From The Organic Kitchen Garden 2017 wall calendar by Ann Lovejoy — Planning to grow your own food may start with crop lists and bedding plans, but to ensure successful yields, it’s best to include a plan to nurture bees. It’s said that bees pollinate about one-third of human foods, but in fact, many important crops, from alfalfa and cotton to almonds and onions, are largely dependent on bee pollination. Creating edible gardens that attract and nourish bees and other pollinators will boost your fruit and veggie production and support these helpful creatures.
Perhaps the most important thing we can do to help is not hinder them. Solving garden issues with natural care techniques and using certified organic products to control pests and diseases help us keep our land free of harmful chemicals. It’s important to be aware that many nursery plants with labels that suggest that the plants are “protected” from pests are actually treated with systemic toxins.
We can also support bees and other wild helpers by planting a wide range of flowers that bloom throughout the entire growing season. Since many native bees awaken early in the year, it’s important to provide reliable winter and spring bloomers that will thrive in your region. Snowdrops, snow crocus, hellebores, and other first flowers will feed these hungry early risers, as will other perennials and shrubs that flower during the cool seasons. Spring and summer annuals, especially long bloomers like sweet alyssum and calendulas, will fill out the menu.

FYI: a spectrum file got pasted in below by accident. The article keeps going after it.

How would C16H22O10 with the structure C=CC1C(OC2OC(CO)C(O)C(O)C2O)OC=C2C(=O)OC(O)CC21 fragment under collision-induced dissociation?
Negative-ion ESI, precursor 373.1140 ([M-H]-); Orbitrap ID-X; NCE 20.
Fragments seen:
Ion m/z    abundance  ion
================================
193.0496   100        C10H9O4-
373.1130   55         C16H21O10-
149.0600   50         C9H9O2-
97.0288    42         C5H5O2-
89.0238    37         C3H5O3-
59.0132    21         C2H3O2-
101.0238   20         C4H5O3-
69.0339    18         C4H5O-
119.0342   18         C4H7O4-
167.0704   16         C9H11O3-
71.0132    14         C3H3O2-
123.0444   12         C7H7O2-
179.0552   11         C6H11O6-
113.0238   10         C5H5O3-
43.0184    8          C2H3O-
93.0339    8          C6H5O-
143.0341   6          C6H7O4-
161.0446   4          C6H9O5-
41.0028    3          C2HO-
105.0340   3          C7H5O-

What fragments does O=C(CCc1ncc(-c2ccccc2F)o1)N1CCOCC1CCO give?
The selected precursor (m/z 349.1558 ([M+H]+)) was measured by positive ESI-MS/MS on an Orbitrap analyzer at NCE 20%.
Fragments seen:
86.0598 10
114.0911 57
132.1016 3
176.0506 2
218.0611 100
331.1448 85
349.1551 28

Bees’ Favorite Plant Families
Bees and other pollinators seek out nectar-rich blossoms that are easy to plunder (notably single rather than double flowers). Certain families are especially reliable nectar producers:
- Herbs in the nectar-rich Lamiaceae family include lavender, rosemary, sage, thyme, mint, bee balm, basil, and catmint.
- The legume clan ranges from edible peas and beans to soil-building clovers that capture nitrogen from the air, fix it in nodules on their roots, and then release it upon death to replenish poor soils.
- Rose relatives produce lots of nectar. These plants include apple, peach, plum, pear, and cherry trees, plus raspberry and blackberry bushes and strawberry plants.
- Bees love figworts, especially butterfly bush (Buddleia), Diascia, Penstemon, Phygelius, Scrophularia, Verbascum, and Veronica.
With more than 20 books to her credit, award-winning author Ann Lovejoy is one of the country’s leading experts on sustainable garden design and techniques. A popular cooking and gardening columnist for numerous national and regional publications, Lovejoy is fully committed to sustainable agriculture and is active in many community projects. For more information, please visit her blog.